When pregnant, women probably realize that becoming a mom is going to be the most life-changing event they'll ever experience. But chances are she won't really understand all the little ways motherhood affects her life until her newborn goes home with her. When people say motherhood changes everything, they really mean everything— not just one's mind, body, and soul, but also bathroom habits and personal hygiene. Needless to say, not all these changes are fun.
The fact that you're now getting only a fraction of the sleep you need is probably the biggest change you'll experience and one of the things you'll miss most about your pre-baby life. But chances are you knew that was coming and were prepared. You may not have been fully prepared, however, for how much time you'd spend smelly and covered in someone else's body fluids, how long you'd go without a hot meal because you're just too busy to eat, or how often you'd lose track of the last time you showered and put on clean clothes. Motherhood may be the best job in the world, but it's also a dirty one.
Here are 15 things you'll miss more than sleep when you're a new mom.
15 Regular Showers
At some point when your baby is a few weeks old, you'll find yourself wondering when the last time you had a shower was and being absolutely unable to remember. It happens to all new moms, because even though a nice hot shower is one of the few things that can make you feel vaguely human again when you're exhausted and stressed, it's hard to make it a priority. Your newborn usually spends those first few weeks attached to you in some way, whether it's at your boob breastfeeding or just using you as a mattress and refusing to sleep anywhere else. In the rare moments you do get a little break, I'm willing to bet that showering ends up at least third on your to do list, behind sleeping and eating a proper meal.
14 Clean Clothes
No matter how amazing a wardrobe you had pre-baby, chances are once you've given birth you'll end up in the universally understood mom uniform of yoga pants and hoodies with a messy topknot. And you won't be able to fool anyone that you're only dressed that way because you're going to or coming from the gym, since the presence of one kind of baby bodily fluid or another will give you away. Moms always seem to be the ones holding the little one when they decide to spit up their milk or blow out their diaper, and our clothes pay for it. And it doesn't end with babyhood— when your kid gets a little holder, your pants or top will inevitably be their favorite place to wipe their grubby little hands.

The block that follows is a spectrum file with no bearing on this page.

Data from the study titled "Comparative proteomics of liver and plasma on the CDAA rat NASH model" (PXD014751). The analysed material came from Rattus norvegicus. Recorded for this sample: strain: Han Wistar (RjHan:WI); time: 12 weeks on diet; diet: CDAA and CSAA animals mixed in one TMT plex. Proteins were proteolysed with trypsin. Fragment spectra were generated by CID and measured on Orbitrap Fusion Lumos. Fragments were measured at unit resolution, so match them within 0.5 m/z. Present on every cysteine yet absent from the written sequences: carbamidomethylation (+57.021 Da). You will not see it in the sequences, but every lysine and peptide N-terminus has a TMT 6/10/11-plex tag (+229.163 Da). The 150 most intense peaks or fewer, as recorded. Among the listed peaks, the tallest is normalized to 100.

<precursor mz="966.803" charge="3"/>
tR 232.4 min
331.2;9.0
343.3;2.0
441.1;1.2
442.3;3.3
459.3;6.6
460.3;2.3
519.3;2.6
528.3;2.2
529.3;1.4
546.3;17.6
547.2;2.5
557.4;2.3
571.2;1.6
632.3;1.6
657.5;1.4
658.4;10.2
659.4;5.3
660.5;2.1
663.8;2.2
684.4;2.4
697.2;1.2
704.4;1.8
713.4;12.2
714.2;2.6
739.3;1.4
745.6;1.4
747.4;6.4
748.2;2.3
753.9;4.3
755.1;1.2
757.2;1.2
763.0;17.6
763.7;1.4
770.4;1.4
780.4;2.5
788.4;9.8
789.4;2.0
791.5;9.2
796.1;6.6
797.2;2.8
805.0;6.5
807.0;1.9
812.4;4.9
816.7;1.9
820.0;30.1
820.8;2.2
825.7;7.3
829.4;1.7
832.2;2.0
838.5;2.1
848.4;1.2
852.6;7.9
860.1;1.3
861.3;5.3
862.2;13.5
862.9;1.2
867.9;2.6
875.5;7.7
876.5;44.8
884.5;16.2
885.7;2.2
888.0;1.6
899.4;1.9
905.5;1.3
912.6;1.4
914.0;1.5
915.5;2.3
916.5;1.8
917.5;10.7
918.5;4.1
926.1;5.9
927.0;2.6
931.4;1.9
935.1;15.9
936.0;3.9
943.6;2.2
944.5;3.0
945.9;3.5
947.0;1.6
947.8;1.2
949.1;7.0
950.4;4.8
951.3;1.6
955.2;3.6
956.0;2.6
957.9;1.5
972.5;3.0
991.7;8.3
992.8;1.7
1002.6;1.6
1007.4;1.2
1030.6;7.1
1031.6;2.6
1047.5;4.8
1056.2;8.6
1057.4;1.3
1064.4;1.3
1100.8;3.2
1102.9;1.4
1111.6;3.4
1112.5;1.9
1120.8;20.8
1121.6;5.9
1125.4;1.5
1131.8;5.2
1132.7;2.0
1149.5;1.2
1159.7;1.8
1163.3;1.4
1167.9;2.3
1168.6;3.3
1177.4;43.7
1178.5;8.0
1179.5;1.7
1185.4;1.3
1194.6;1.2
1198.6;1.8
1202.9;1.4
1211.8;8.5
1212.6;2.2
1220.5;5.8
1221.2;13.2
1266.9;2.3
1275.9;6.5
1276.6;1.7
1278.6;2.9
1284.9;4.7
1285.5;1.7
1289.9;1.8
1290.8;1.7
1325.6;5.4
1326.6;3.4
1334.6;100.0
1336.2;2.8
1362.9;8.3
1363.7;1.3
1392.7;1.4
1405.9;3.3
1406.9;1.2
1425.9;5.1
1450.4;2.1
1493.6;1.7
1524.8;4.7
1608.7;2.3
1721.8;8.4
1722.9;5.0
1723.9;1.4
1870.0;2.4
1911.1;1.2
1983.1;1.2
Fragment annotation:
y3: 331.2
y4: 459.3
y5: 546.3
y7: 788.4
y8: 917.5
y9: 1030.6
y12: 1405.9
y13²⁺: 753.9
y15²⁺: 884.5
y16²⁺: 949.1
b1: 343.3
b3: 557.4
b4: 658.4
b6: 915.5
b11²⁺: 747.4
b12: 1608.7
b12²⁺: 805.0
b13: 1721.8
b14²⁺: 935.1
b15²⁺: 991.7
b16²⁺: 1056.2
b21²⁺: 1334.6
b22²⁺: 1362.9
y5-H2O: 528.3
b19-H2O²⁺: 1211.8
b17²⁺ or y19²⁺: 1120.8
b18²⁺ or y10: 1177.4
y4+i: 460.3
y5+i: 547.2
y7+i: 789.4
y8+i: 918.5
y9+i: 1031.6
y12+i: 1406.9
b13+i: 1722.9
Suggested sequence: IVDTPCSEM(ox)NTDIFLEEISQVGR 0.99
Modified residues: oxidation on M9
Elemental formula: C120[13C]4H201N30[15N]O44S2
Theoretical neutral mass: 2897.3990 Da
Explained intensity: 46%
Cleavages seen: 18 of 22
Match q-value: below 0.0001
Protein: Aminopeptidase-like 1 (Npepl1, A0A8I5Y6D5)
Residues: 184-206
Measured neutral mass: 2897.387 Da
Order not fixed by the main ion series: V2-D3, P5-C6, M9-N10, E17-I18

13 Hot Food
Food is one of life's great pleasures, but motherhood manages to ruin that a little bit. Some of the best advice I ever read when I was preparing for the arrival of my daughter was to stock up on foods that could be eaten with one hand— think sandwiches and Hot Pocket type meals— because I'd only ever have one hand free. I found it to be totally true— with a newborn in my arms for the vast majority of the day, I definitely wouldn't have been able to sit down and use a knife and fork like a proper adult. And even though my daughter is a little older now and we can sit at the table together, my plate still often ends up getting cold while I'm more focused on getting her to eat her dinner without throwing it on the floor.
12 Bathroom Privacy
Only moms know what it's like to be so loved that we can't even go to the bathroom alone, because our little ones simply can't bare to be separated from us for the 20 seconds it takes to pee (either that, or they know us being trapped on the toilet is a great opportunity for them to get into mischief by raiding the bathroom cabinets). While it can be pretty hilarious when your little one starts trying to bust down the bathroom door just to get to you, it can also be super annoying. I usually don't mind having a little visitor with me, and I try to think of it as a good way to get my daughter comfortable with the idea of using the potty, but sometimes I just want those 20 seconds to myself. Sometimes you just need to do your business without an audience.
11 Alone Time